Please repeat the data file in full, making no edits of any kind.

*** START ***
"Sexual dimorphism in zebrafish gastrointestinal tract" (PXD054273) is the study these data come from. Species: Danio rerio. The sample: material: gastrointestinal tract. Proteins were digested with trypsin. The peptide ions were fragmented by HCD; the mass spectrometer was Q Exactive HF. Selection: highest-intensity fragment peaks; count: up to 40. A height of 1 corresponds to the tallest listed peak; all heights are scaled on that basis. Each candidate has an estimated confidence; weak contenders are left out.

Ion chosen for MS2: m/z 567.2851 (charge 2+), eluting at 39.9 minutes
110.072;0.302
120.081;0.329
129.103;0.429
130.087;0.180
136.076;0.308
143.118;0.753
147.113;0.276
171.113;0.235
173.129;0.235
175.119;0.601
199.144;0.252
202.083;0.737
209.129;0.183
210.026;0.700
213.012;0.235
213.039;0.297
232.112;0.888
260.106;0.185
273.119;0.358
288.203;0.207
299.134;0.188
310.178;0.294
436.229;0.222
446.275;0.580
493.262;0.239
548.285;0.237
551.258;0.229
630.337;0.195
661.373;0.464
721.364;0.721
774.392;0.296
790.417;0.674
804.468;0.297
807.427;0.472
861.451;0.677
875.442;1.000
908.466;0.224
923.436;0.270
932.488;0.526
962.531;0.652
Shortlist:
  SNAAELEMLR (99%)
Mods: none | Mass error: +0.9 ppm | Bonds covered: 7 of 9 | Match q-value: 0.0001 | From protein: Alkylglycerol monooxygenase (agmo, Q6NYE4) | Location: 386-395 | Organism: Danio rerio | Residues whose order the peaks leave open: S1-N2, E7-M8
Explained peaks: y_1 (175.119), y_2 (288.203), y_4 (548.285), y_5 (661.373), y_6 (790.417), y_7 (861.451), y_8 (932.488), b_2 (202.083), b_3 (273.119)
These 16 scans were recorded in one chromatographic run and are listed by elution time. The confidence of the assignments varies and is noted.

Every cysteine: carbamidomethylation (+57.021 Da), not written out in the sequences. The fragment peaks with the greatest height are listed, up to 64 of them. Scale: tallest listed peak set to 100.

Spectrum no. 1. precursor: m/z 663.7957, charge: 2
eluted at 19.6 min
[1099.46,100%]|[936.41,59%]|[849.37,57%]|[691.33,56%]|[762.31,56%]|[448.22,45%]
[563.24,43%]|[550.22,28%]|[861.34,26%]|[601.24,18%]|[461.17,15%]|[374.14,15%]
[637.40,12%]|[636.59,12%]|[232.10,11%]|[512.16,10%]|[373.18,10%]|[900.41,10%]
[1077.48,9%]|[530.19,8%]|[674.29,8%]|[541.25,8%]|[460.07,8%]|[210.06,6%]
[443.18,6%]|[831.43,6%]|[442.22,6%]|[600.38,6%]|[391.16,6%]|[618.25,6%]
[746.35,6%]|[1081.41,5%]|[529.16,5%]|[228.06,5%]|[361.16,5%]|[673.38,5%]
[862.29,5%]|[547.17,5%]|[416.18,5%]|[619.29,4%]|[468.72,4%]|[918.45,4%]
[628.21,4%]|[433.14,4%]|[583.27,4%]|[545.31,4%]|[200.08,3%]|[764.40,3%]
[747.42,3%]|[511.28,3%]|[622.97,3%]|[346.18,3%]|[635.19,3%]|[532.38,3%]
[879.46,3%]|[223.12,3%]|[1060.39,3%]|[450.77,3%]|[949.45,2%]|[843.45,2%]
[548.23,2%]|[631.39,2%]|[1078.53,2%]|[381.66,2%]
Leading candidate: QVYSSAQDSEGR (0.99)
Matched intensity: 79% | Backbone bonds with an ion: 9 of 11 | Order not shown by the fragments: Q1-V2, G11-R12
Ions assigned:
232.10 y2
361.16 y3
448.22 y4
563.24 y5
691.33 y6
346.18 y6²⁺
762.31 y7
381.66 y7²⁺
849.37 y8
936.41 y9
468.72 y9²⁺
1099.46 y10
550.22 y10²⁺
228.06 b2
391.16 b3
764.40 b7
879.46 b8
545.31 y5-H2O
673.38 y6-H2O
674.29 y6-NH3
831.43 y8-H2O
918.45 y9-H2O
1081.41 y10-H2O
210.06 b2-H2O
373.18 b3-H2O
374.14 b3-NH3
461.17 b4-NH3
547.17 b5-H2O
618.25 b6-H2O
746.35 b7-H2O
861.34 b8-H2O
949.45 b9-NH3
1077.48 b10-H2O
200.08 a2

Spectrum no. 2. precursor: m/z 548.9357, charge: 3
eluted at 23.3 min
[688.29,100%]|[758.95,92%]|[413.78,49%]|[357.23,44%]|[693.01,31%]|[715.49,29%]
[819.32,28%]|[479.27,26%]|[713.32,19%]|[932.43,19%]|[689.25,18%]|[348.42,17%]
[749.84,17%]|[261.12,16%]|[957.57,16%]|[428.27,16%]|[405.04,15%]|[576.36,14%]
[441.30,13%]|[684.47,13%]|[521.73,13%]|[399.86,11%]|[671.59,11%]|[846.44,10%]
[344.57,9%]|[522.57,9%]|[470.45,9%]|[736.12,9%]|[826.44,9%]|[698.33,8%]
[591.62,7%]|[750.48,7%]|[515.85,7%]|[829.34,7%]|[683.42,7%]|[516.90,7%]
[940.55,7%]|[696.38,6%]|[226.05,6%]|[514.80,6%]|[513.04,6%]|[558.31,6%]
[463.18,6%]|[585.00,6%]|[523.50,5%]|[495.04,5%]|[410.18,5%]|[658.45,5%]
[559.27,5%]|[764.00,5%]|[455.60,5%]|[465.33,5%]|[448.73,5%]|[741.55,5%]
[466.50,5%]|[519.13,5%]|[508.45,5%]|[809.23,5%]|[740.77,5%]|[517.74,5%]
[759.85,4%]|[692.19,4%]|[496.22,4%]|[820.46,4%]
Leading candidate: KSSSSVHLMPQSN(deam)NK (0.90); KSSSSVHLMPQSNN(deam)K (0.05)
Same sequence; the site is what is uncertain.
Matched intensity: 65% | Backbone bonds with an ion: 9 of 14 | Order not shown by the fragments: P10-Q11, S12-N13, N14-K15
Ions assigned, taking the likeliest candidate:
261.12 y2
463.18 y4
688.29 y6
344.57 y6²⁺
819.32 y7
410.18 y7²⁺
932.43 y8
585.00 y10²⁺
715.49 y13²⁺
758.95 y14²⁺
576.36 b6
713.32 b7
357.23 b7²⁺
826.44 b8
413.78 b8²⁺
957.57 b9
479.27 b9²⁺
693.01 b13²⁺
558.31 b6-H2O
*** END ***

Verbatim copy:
"Sexual dimorphism in zebrafish gastrointestinal tract" (PXD054273) is the study these data come from. Species: Danio rerio. The sample: material: gastrointestinal tract. Proteins were digested with trypsin. The peptide ions were fragmented by HCD; the mass spectrometer was Q Exactive HF. Selection: highest-intensity fragment peaks; count: up to 40. A height of 1 corresponds to the tallest listed peak; all heights are scaled on that basis. Each candidate has an estimated confidence; weak contenders are left out.

Ion chosen for MS2: m/z 567.2851 (charge 2+), eluting at 39.9 minutes
110.072;0.302
120.081;0.329
129.103;0.429
130.087;0.180
136.076;0.308
143.118;0.753
147.113;0.276
171.113;0.235
173.129;0.235
175.119;0.601
199.144;0.252
202.083;0.737
209.129;0.183
210.026;0.700
213.012;0.235
213.039;0.297
232.112;0.888
260.106;0.185
273.119;0.358
288.203;0.207
299.134;0.188
310.178;0.294
436.229;0.222
446.275;0.580
493.262;0.239
548.285;0.237
551.258;0.229
630.337;0.195
661.373;0.464
721.364;0.721
774.392;0.296
790.417;0.674
804.468;0.297
807.427;0.472
861.451;0.677
875.442;1.000
908.466;0.224
923.436;0.270
932.488;0.526
962.531;0.652
Shortlist:
  SNAAELEMLR (99%)
Mods: none | Mass error: +0.9 ppm | Bonds covered: 7 of 9 | Match q-value: 0.0001 | From protein: Alkylglycerol monooxygenase (agmo, Q6NYE4) | Location: 386-395 | Organism: Danio rerio | Residues whose order the peaks leave open: S1-N2, E7-M8
Explained peaks: y_1 (175.119), y_2 (288.203), y_4 (548.285), y_5 (661.373), y_6 (790.417), y_7 (861.451), y_8 (932.488), b_2 (202.083), b_3 (273.119)
These 16 scans were recorded in one chromatographic run and are listed by elution time. The confidence of the assignments varies and is noted.

Every cysteine: carbamidomethylation (+57.021 Da), not written out in the sequences. The fragment peaks with the greatest height are listed, up to 64 of them. Scale: tallest listed peak set to 100.

Spectrum no. 1. precursor: m/z 663.7957, charge: 2
eluted at 19.6 min
[1099.46,100%]|[936.41,59%]|[849.37,57%]|[691.33,56%]|[762.31,56%]|[448.22,45%]
[563.24,43%]|[550.22,28%]|[861.34,26%]|[601.24,18%]|[461.17,15%]|[374.14,15%]
[637.40,12%]|[636.59,12%]|[232.10,11%]|[512.16,10%]|[373.18,10%]|[900.41,10%]
[1077.48,9%]|[530.19,8%]|[674.29,8%]|[541.25,8%]|[460.07,8%]|[210.06,6%]
[443.18,6%]|[831.43,6%]|[442.22,6%]|[600.38,6%]|[391.16,6%]|[618.25,6%]
[746.35,6%]|[1081.41,5%]|[529.16,5%]|[228.06,5%]|[361.16,5%]|[673.38,5%]
[862.29,5%]|[547.17,5%]|[416.18,5%]|[619.29,4%]|[468.72,4%]|[918.45,4%]
[628.21,4%]|[433.14,4%]|[583.27,4%]|[545.31,4%]|[200.08,3%]|[764.40,3%]
[747.42,3%]|[511.28,3%]|[622.97,3%]|[346.18,3%]|[635.19,3%]|[532.38,3%]
[879.46,3%]|[223.12,3%]|[1060.39,3%]|[450.77,3%]|[949.45,2%]|[843.45,2%]
[548.23,2%]|[631.39,2%]|[1078.53,2%]|[381.66,2%]
Leading candidate: QVYSSAQDSEGR (0.99)
Matched intensity: 79% | Backbone bonds with an ion: 9 of 11 | Order not shown by the fragments: Q1-V2, G11-R12
Ions assigned:
232.10 y2
361.16 y3
448.22 y4
563.24 y5
691.33 y6
346.18 y6²⁺
762.31 y7
381.66 y7²⁺
849.37 y8
936.41 y9
468.72 y9²⁺
1099.46 y10
550.22 y10²⁺
228.06 b2
391.16 b3
764.40 b7
879.46 b8
545.31 y5-H2O
673.38 y6-H2O
674.29 y6-NH3
831.43 y8-H2O
918.45 y9-H2O
1081.41 y10-H2O
210.06 b2-H2O
373.18 b3-H2O
374.14 b3-NH3
461.17 b4-NH3
547.17 b5-H2O
618.25 b6-H2O
746.35 b7-H2O
861.34 b8-H2O
949.45 b9-NH3
1077.48 b10-H2O
200.08 a2

Spectrum no. 2. precursor: m/z 548.9357, charge: 3
eluted at 23.3 min
[688.29,100%]|[758.95,92%]|[413.78,49%]|[357.23,44%]|[693.01,31%]|[715.49,29%]
[819.32,28%]|[479.27,26%]|[713.32,19%]|[932.43,19%]|[689.25,18%]|[348.42,17%]
[749.84,17%]|[261.12,16%]|[957.57,16%]|[428.27,16%]|[405.04,15%]|[576.36,14%]
[441.30,13%]|[684.47,13%]|[521.73,13%]|[399.86,11%]|[671.59,11%]|[846.44,10%]
[344.57,9%]|[522.57,9%]|[470.45,9%]|[736.12,9%]|[826.44,9%]|[698.33,8%]
[591.62,7%]|[750.48,7%]|[515.85,7%]|[829.34,7%]|[683.42,7%]|[516.90,7%]
[940.55,7%]|[696.38,6%]|[226.05,6%]|[514.80,6%]|[513.04,6%]|[558.31,6%]
[463.18,6%]|[585.00,6%]|[523.50,5%]|[495.04,5%]|[410.18,5%]|[658.45,5%]
[559.27,5%]|[764.00,5%]|[455.60,5%]|[465.33,5%]|[448.73,5%]|[741.55,5%]
[466.50,5%]|[519.13,5%]|[508.45,5%]|[809.23,5%]|[740.77,5%]|[517.74,5%]
[759.85,4%]|[692.19,4%]|[496.22,4%]|[820.46,4%]
Leading candidate: KSSSSVHLMPQSN(deam)NK (0.90); KSSSSVHLMPQSNN(deam)K (0.05)
Same sequence; the site is what is uncertain.
Matched intensity: 65% | Backbone bonds with an ion: 9 of 14 | Order not shown by the fragments: P10-Q11, S12-N13, N14-K15
Ions assigned, taking the likeliest candidate:
261.12 y2
463.18 y4
688.29 y6
344.57 y6²⁺
819.32 y7
410.18 y7²⁺
932.43 y8
585.00 y10²⁺
715.49 y13²⁺
758.95 y14²⁺
576.36 b6
713.32 b7
357.23 b7²⁺
826.44 b8
413.78 b8²⁺
957.57 b9
479.27 b9²⁺
693.01 b13²⁺
558.31 b6-H2O